Hello readers! Bit of a mid-week surprise here with a follow-up to Monday’s post, The Ellipses and the Em-Dash, Odd Forms of Punctuation. An interesting follow-up with a bit of history for you that may clear up a question some readers apparently were left with. I got a few comments on the post, split between here on the site and a reblog elsewhere, expressing questions about the en-dash. Nope, not the em-dash, but endash. Which I’ll admit I’d forgotten all about, as for me it was hardly ever used.

Turns out there’s a reason for that. With a few comments on the topic, I went digging, and found out why. And now, I pass it on to you, readers, as it will likely clear up some confusion experienced by some of you after reading Monday’s article.

See, there were a few people who contacted me to point out that they’d never heard of the em-dash being used the way I’d spoken of it, but rather the en-dash. Which, if you’ve not seen it, is just a slightly shorter em-dash. Think halfway between an em-dash and a hyphen. In the US, the only time we use the en-dash is for the dash between dates, like say 1947–1951.

In the US.

Yeah. I did some digging, and found something out I didn’t know before Tuesday morning. See, the em-dash and the en-dash? Both are dashes named for the size of the dash when they were a piece of movable type. One is the size of the letter N, the other the letter M.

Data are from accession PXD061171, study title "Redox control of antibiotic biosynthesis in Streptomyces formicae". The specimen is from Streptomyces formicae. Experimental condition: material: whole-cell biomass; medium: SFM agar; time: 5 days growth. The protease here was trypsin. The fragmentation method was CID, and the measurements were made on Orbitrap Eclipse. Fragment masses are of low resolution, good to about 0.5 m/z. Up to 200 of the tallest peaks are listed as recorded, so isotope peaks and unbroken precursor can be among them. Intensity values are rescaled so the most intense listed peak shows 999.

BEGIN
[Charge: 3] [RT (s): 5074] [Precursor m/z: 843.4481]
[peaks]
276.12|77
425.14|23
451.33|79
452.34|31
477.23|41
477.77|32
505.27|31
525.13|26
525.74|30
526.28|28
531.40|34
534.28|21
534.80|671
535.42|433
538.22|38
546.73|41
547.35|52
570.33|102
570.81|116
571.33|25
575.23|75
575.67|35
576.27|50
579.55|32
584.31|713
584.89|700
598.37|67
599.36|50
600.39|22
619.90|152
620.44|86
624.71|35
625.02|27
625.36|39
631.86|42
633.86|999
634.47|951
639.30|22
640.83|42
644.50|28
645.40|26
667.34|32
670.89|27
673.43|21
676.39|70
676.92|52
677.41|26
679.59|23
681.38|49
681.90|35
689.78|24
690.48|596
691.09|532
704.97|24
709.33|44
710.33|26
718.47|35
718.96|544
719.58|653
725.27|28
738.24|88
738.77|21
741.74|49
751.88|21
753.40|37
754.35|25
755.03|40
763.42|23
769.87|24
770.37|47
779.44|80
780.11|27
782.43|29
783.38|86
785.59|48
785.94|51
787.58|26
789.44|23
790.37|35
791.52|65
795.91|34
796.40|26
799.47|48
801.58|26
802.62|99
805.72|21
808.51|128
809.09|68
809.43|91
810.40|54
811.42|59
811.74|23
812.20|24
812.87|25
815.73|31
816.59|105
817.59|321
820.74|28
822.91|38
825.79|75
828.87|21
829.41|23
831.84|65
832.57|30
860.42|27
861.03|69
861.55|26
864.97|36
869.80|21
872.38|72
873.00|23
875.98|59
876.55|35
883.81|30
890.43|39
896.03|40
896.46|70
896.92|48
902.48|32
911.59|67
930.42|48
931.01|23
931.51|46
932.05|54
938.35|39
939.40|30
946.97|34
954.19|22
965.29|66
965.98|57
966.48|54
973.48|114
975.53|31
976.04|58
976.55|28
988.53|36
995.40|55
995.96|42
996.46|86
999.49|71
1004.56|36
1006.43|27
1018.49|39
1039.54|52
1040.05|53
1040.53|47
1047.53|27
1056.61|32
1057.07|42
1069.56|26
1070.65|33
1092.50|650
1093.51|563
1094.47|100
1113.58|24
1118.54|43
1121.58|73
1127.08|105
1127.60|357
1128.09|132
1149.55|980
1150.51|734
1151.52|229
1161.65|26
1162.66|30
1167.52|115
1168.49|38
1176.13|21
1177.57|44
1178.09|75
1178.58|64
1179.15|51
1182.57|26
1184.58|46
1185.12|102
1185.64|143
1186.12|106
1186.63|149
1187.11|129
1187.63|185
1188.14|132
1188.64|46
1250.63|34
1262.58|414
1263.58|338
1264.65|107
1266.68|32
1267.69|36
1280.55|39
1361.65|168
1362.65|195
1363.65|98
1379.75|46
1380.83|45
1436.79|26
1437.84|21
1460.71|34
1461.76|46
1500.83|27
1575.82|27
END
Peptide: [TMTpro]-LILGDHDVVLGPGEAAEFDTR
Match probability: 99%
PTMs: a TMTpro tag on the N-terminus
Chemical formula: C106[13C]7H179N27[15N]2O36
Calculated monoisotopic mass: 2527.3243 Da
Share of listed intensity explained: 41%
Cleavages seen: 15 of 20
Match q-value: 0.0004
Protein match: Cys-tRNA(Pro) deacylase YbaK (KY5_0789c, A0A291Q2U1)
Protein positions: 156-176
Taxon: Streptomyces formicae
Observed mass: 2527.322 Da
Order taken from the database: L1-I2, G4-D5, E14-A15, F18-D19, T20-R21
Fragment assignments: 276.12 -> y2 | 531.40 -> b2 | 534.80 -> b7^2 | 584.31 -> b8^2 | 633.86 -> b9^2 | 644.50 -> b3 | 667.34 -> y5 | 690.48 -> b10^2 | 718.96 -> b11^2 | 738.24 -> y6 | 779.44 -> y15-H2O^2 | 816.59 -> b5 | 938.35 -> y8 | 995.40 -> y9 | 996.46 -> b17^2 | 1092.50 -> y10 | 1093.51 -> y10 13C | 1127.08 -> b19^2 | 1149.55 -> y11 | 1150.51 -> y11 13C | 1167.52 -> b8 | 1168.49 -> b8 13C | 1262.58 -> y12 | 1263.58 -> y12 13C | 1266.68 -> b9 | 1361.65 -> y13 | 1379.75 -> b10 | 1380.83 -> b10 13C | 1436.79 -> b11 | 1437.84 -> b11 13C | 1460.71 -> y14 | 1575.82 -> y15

Then there’s another bit. Both were dashes, just of different lengths, and so the places doing the printing (likely driven by space and cost factors, as a lot of conventions that became grammar rules came from that) had to choose which was appropriate.

In the United States, the em-dash was chosen to be the common piece, and the en-dash relegated to dates and a few case-specific uses.

In Britain, however, it was the other way around. That’s right, in Britain the en-dash was made the common piece, and the em-dash relegated to dates and specific uses.

Oh. Suddenly some confusion at my post makes a lot of sense. It’s another case where internationally, countries differ in their usage of grammar. Like grey or gray, color or colour.

Thankfully, in the modern era, readers are a little bit more jaded when it comes to such differences thanks to the internet. Pick the one you’re most comfortable with, and again, as stated Monday, be consistent.

Now, back to writing!

Being a Better Writer: The Ellipses and the Em-dash, Odd Forms of Punctuation

Welcome back readers! I hope you had, if from the US, a successful and interesting 4th of July, and if not from the US, a solid weekend! I did. For starters, my friends and I gathered and watched all of Season 3 of Netflix’s Stranger Things. I won’t spoil anything (obviously, I mean, come on) but I will say that I think it’s better than the second season. Mostly because they fixed the largest flaw with the second season, which was some weak pacing in the last few episodes. Here everything is much more tightly bound together, and there’s never really a single moment where even if you feel like you can stop that you want to.

So yeah, it’s really good. I do recommend. Next, there are only a few hours left in the Independence Day Sale! By tomorrow, it’ll no longer be available, so if you were planning on grabbing Shadow of an EmpireColonyDead Silver, or another book of mine while they were on the cheap, now’s your last chance! You’ve only got until the end of the day!